Students Taping Over Doors Facilitated Break-In at Campion Hall

TARYN+OKAMOTO+%E2%80%A2+THE+SPECTATOR
Back to Article
Back to Article

Students Taping Over Doors Facilitated Break-In at Campion Hall

TARYN OKAMOTO • THE SPECTATOR

TARYN OKAMOTO • THE SPECTATOR

TARYN OKAMOTO • THE SPECTATOR

TARYN OKAMOTO • THE SPECTATOR

Hang on for a minute...we're trying to find some more stories you might like.


In the second break in to Campion Hall in the 2018-19 school year, a suspect broke into the Cave and was later in a student lounge, hours after Public Safety officials searched the building for the individual.

On April 4, Seattle University Public Safety found the suspect who had broken into the Cave asleep on the eighth floor of Campion Hall hours after the break-in. At approximately 1:12 a.m., Public Safety was informed of a security alarm activation from the Cave in the basement level of Campion Hall. When they arrived at the scene, they observed that a window on the east side of the building had been shattered.

TARYN OKAMOTO • THE SPECTATOR
TARYN OKAMOTO • THE SPECTATOR

Upon this realization, they contacted the Seattle Police Department (SPD) and conducted an internal check of the area and residence hall. When the police arrived, Public Safety received a report that the suspect may have potentially entered the north stairwell.

Public Safety reviewed camera surveillance footage and it appeared that the suspect had exited the north stairwell and made his way towards Murphy Garage. Officers then proceeded to check that area. Public safety searched Campion Hall and checked both stairwells in the building but were unable to locate the suspect.

They then boarded up the windows and secured the space, while continuing to review video surveillance. At this time, they noticed that the subject was in the tea garden area earlier in the night and were able to get a clear description of him.

The individual who they believed was the suspect did not match the description. Around two hours after the alarm was set off, the public safety team on duty went back through the building.

Upon arriving at the eighth floor they realized that the door had been taped so that any individual could have access to the floor. The locking mechanism was not able to function properly as it was taped over the latch so the door could not lock.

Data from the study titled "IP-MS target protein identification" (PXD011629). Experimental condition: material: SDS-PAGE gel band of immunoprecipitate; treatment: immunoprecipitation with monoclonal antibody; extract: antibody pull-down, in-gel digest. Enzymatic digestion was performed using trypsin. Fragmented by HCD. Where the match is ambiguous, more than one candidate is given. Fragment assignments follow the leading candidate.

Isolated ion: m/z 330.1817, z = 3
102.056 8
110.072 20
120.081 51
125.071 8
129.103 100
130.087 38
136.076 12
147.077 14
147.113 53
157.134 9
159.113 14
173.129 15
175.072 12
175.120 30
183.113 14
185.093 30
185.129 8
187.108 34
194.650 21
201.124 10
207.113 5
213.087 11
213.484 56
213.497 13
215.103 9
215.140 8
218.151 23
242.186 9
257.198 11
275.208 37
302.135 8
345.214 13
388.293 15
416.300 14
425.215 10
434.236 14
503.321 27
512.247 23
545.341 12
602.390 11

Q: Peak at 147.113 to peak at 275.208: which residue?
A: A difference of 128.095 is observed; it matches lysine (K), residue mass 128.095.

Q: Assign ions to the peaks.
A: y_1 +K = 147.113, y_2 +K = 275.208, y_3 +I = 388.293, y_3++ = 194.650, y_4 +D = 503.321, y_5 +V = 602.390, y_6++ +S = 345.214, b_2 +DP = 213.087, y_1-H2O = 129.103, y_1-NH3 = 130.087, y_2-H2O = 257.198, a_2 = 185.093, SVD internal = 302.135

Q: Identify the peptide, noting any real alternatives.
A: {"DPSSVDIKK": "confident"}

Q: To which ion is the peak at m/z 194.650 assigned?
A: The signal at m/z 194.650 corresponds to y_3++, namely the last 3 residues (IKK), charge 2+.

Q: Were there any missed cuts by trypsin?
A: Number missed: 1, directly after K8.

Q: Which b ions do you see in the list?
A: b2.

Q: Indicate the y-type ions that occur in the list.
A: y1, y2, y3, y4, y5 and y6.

When Public Safety checked the lounge on floor eight, they found that the door was closed, and the suspect was sleeping on the floor of the room. At that point, they contacted SPD and secured him in the lounge until they arrived.

The police arrived around 3:29 a.m. The suspect assaulted a police officer and was arrested for burglary, trespassing, and assault of a police officer.

Craig Birklid, the director of public safety informed The Spectator that Public Safety has had other incidents with the suspect in the past.

This individual had previously broken into the building in December of 2018 in an attempt to steal computers from The Spectator office.

Public Safety did not see the suspect the first time they conducted an investigation of the building as he was sleeping behind a couch. They also did not realize that the door from the stairwell to the eighth floor had been taped over.

“I don’t know how common it is for the doors to be tapped over but it is definitely a concern that our team will be focusing in on,” Birklid said.

At 3:28 a.m., Public Safety sent an email to the Seattle U community informing individuals that a break- in had taken place in Campion at the basement level. At 9:48 a.m. another email was sent out, updating the community on the events that took place after the break-in.

Birklid explained that the on- call team that is in charge of timely notifications sends out emails as soon as possible. Non-emergencies are communicated through emails to bring knowledge to the situation. Whereas emergencies that require an immediate response are communicated through text messages.

“Timely warning notifications are federally reported crimes that go out as soon as we have information that can be shared, but emergency communication is immediate situations that students need to be aware of straightaway to keep them safe,” Birklid said.

All resident rooms have doors that automatically lock, so when investigating, the department keeps that information in mind. Public Safety checks all areas open to the public such as lounges and restrooms. Building monitors and student staff are meant to be checking the floors on an hourly basis to check things like stairwell doors and fire equipment.

Public Safety stated that if they had knowledge that the suspect had entered the building an emergency text message would have been sent out to keep students safe from the suspect who entered the building without permission.

Pamela Gonzalez Wheeler sent out an email two days after the incident to assure students that safety is her top priority as the area coordinator of Campion and from the Campion leadership team.

The email addressed ways that the Campion Hall community could offer support, how residents should support each other, and personal ways for students to support themselves.

“Campion’s staff team cares very much for our residents, and their safety is our top priority. We have the privilege and responsibility of facilitating a sense of belonging through the intersection of safety, fun, and growth and we implement this through various methods regardless of specific incidents,” Wheeler said in an email statement to the Spectator.

Myrea may be reached at
[email protected]